"The rapid evolution of viral genomes can be exploited to track viruses in time and space, and assess their transmission histories. My research focuses on the application and development of techniques to determine transmission routes and risk factors using viral genomes.
"Much of my work has focused on avian influenza. I worked closely with government health agencies during the 2014-16 outbreaks of highly pathogenic H5N8 avian influenza and demonstrated that the lineage was spread by wild waterfowl. In addition, I am investigating low pathogenic forms of avian influenza and other viruses in a well-studied population of mute swans. The project is based on metagenomic sequencing techniques, allowing us to explore epidemiological dynamics of both known and previously undiscovered virus species. I am interested in how such viruses transmit through population networks, and how probability of infection changes with age and season. I enjoy the huge variety of my work, which spans computational work, laboratory experiments, and occasional field site visits.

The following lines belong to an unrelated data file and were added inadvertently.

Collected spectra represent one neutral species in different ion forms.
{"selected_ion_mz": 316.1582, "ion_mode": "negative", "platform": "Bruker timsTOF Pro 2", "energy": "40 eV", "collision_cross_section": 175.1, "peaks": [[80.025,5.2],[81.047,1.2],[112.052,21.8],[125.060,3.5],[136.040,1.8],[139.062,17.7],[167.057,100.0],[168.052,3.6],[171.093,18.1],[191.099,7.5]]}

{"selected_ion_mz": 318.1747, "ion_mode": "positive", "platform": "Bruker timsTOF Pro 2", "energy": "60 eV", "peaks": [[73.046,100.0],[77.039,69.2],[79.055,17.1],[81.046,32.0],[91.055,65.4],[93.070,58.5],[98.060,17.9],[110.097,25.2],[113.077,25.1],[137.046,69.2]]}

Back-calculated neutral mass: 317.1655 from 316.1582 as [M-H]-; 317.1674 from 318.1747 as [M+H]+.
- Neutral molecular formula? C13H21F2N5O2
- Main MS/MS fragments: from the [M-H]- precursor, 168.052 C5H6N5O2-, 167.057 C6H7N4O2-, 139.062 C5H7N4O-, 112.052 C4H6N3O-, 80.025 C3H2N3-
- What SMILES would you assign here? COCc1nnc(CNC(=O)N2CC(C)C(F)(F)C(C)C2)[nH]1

"The techniques used in my research are applicable to many viruses, and consequently I have joined additional collaborations to respond to important emerging outbreaks: most recently including the spread of Zika virus.
"The graduate community at Merton College is lively and welcoming, and has been a highlight of my experience at Oxford. I’m extremely grateful for financial support from the Wellcome Trust, and access to Merton College grants."